New Delhi: Taking advantage of the ongoing protests by farmers against the three controversial farm laws, Pakistan is now trying to fan the agitations through some sections of the Sikh community in Canada that have links with Khalistani operatives, ThePrint has learnt.
Pakistan is attempting to do so by organising a ‘Delhi Chalo’ movement from Canada that “Khalistani sympathisers” are facilitating in which they will come and join the protesting farmers, but none of them have been granted visas to travel, top sources have told ThePrint.
While the sections having links to the Khalistani operatives are a minority in the 6,00,000-strong Sikh community in Canada, they are nevertheless a “noisy minority” that can interfere in any issue, from Kashmir to farmers’ protests, in order to create internal disturbances in India, sources added.
This is, however, impacting the larger Sikh community there that is against these Khalistani operatives, and are trying to save their image from getting dented due to the “rising polarisation”, sources said.
Meanwhile, sources also said the Indian government is making all-out efforts to build bridges with the Sikh community in Canada.
India trying to build bridges with Sikh community
The Indian government, through its High Commission in Canada, is making all possible efforts to “build bridges with the strong Sikh community by working behind-the-scenes and engaging with them in various ways”, sources said.
It has already removed a number of Sikh expatriates who were blacklisted from traveling to India owing to some of the crimes they had committed in the past such as land-grabbing.
The Indian High Commission has also taken initiatives such as organising live visa camps in some of the gurdwaras across Canada to facilitate their travel to India, but owing to the Covid-19 pandemic, Indian consulates in Toronto and Vancouver are not fully operational.
However, organisations such as the World Sikh Organisation (WSO) of Canada, Sikhs for Justice, and Khalsa Aid International continue to create troubles for the government making it difficult for the majority of the Sikh community there to maintain cordial ties with India.
“Pakistan has been trying to mobilise Khalistani elements not just in Canada, but also in various capitals of western countries. They try to misguide people and Pakistan indulges them,” Sharat Sabharwal, India’s former high commissioner to Pakistan, told ThePrint.
“A lot of Khalistani supporters still live in Pakistan and Pakistan uses them to rake up every internal issue pertaining to India. But they don’t make a substantial difference. I am sure the farmers and the people of India are not influenced by them,” he added.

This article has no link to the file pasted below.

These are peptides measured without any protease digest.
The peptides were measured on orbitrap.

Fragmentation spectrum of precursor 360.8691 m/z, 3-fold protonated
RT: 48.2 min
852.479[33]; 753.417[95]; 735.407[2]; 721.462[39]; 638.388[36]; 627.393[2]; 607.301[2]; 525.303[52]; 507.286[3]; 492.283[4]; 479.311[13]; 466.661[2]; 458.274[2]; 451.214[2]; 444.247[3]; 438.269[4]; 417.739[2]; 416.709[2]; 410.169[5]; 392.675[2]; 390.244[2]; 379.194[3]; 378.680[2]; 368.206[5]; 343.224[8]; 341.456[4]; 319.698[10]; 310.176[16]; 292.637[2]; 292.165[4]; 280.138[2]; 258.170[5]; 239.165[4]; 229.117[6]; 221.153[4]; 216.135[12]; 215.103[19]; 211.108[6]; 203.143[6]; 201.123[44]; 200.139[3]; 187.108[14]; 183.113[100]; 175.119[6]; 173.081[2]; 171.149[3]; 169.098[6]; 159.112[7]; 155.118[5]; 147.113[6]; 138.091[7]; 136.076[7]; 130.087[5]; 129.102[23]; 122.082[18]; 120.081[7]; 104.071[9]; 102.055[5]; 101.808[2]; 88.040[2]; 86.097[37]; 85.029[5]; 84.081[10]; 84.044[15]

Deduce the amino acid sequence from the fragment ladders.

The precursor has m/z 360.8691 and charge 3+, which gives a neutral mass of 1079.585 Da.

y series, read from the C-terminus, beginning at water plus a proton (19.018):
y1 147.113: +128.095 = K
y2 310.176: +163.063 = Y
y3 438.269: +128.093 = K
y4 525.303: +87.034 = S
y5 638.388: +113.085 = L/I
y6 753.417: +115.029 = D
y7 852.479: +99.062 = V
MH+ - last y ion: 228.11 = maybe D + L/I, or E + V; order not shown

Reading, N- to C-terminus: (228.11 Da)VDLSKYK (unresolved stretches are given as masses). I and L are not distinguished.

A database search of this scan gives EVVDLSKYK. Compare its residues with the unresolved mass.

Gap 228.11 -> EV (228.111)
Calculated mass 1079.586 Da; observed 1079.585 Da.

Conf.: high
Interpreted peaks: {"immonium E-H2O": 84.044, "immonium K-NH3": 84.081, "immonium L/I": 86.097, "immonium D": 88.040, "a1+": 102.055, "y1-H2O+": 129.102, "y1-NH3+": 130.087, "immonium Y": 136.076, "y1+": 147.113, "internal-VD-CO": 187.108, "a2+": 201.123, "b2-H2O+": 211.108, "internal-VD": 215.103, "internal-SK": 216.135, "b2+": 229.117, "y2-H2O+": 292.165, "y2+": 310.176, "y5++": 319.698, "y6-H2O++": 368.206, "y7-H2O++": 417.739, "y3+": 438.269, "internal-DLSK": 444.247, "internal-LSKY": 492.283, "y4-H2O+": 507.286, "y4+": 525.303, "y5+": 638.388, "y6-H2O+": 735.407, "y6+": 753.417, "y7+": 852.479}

‘Impact our bilateral ties’
While Indian diplomats in Canada have been barred from entering some of the gurdwaras owing to the Khalistani elements, sources said it is impacting the lives of prominent Sikh individuals as well.
One such case is that of Nav Bhatia, a popular face of the Indo-Canadian community there, who has been conferred with the title of ‘Superfan’ of Canadian basketball team, Toronto Raptors.
Bhatia was last month conferred with a $50,000 Global Indian Award by the Canada India Foundation (CIF), a Toronto-based Indo-Canadian advocacy group.
Proud to receive the @Cif_Official1 Global Indian Award. The Canadian Indian Foundation will be making a donation of $50,000 to @worldvisioncan #daughtersofindia initiative on my behalf. Please tune in tonight! https://t.co/8GVd9VE4UU pic.twitter.com/scHkLPH5oQ
— Nav Bhatia Superfan (@superfan_nav) December 27, 2020
However, sources said, owing to pressure from groups such as the WSO and others, Bhatia returned the award immediately. The WSO at the time stated that the CIF has been “steadfast Sikh genocide deniers and have a history of being Indian state violence apologists”. It also hailed Bhatia’s move to return the award, saying he had done the “right thing”.
Sabharwal said: “In reality, these Khalistani organisations have no real stake either in India or in Punjab. They are well-off there having comfortable lives.
“Our mission keeps a close eye on them and they reach out to the genuine members of the Sikh community. But it does impact our bilateral ties with these countries. If the Canadian prime minister is making a statement on their behalf, it cannot be that it won’t have an impact on the ties,” he added.
Last month, Canadian PM Justin Trudeau had expressed concern over the farmers’ protest, saying the “situation (in India) is concerning”.